The Hobbit: The Desolation of Smaug, Second Impressions

Yesterday, I attempted to see The Desolation of Smaug a second time, only to be greeted by a sold-out theater. Instead, I watched the extended edition of An Unexpected Journey yesterday and went to see DoS again earlier today. As you may have observed in my review of that edition of AUJ, it all turned out for the best.

Seeing The Desolation of Smaug again, particularly after seeing AUJ again, I can state without qualms that it is the better movie. As a film alone, it is awesome. In particular, I noticed this time around the truly superlative acting and visuals. There is so much beauty expressed in this film; in the dark, creepiness of Mirkwood, the graceful Woodland realm, even the relative squalor of Lake Town.

I also noted many of the subtleties I overlooked in my first viewing, which are superbly done. I took great pleasure in the understated nods to the text, where lines of dialogue were lifted verbatim or even narrator exposition turned to dialogue.

One thing this second viewing has accomplished is to allow me to view the film a bit more objectively, rather than succumbing to emotion (immediately). Knowing what to expect, what I liked, what bugged me, made me a bit more contemplative and focused during these particular scenes; which in some cases has changed my views on them completely.

During Bilbo’s initial rescue attempt from the spiders, he removes his Ring and continues to hear and understand their speech. Whether this is an inconsistency overlooked or an indication of the Ring’s growing power over him is debatable. The latter possibility is intriguing, especially given the thralldom expressed by the next scene.

I continue to abhor the next scene, where Bilbo loses the Ring momentarily and brutally kills a crustacean-like creature. It still feels out of place, like a card played too soon. On the other hand, Bilbo more than makes up for this with his reaction; upon realizing what he has done, for a simple ring, he is horrified, sickened to the point of vomiting even. This is what one might expect of Bilbo, and it is magnificently portrayed by Martin Freeman.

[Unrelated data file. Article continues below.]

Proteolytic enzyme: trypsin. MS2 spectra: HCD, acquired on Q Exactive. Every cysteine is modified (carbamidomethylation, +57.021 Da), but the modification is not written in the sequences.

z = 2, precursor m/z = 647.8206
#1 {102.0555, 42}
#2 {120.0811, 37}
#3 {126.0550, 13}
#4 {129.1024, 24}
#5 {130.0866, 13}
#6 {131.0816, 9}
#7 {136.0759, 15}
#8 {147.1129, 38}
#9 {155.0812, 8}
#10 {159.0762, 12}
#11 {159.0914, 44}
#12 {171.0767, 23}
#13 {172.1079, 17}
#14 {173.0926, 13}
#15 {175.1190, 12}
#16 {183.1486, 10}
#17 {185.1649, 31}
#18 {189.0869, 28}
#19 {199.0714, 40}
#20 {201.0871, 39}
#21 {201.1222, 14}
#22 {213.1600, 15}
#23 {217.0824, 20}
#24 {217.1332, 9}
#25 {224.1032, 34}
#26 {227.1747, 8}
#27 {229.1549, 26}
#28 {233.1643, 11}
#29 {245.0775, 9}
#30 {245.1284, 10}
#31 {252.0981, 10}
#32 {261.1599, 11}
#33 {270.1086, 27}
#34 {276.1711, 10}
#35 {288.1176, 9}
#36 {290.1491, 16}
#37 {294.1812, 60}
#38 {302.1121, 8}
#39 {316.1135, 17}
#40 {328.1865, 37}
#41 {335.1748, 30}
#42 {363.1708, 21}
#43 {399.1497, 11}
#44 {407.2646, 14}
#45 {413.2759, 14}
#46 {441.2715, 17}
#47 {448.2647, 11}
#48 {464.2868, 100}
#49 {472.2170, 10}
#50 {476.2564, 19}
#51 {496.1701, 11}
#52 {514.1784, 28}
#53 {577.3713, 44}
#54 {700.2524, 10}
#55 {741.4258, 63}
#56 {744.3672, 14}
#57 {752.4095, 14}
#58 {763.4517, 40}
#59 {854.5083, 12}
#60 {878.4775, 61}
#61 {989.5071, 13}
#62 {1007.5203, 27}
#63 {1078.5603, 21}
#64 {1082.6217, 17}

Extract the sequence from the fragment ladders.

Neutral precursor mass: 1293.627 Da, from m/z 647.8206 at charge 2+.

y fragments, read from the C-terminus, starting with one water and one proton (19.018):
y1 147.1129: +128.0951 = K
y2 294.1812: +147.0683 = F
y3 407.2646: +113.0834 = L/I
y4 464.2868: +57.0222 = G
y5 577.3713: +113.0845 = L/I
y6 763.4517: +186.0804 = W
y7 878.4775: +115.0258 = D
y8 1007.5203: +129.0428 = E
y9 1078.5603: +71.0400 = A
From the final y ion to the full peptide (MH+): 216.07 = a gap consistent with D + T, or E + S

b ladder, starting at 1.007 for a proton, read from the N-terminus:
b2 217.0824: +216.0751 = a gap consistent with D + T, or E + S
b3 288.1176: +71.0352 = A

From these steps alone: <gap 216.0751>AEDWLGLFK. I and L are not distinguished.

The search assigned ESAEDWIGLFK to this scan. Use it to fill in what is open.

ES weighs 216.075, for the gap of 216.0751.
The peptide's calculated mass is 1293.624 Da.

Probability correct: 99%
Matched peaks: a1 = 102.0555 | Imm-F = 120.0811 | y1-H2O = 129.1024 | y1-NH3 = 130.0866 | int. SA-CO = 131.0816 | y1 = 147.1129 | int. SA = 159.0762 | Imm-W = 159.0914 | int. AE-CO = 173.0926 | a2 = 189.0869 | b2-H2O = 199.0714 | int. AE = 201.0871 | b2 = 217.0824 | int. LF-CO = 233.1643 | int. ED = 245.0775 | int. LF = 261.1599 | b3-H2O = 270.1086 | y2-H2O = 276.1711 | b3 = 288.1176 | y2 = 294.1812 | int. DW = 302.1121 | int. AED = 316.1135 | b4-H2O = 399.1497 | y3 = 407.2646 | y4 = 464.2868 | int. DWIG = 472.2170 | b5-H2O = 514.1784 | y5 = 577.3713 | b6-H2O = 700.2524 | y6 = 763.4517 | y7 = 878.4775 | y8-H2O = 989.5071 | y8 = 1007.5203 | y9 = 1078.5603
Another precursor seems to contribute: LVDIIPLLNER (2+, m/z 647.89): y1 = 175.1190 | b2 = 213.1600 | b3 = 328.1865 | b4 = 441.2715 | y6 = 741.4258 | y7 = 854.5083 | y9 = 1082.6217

I was again awed by the Woodland realm, which is a wonder of playful natural and slightly gothic architecture. It is stunningly beautiful, though I still think it befits the grandeur of Nargothrond, or even Menegroth, rather than the latter-day realm of Thranduil.

Thorin’s audience with Thranduil makes a lot more sense after seeing the extended edition of An Unexpected Journey. The ransom of white gems, returning what is his, makes sense, and would obviously strike a nerve with both parties. Again, why did they cut that from the AUJ prologue, especially when it was only a few seconds long? It adds such a keen level of nuance to this scene. Also of note here, is Lee Pace’s portrayal of Thranduil, which is elegant, with an undertone of regality and barely hidden scorn; he is quite aristocratic, which suits his character well.

Given our recent discussion at the Grey Havens Group, regarding gender swapping in children’s novels, Tauriel struck a new chord in this viewing. The captain of the guard is a small and undeveloped role in the novel, which expands naturally into the role Tauriel fills. It is interesting and fitting, giving her the stature and authority to function as a foil for the isolationism of Thranduil and a model for Legolas of empathy.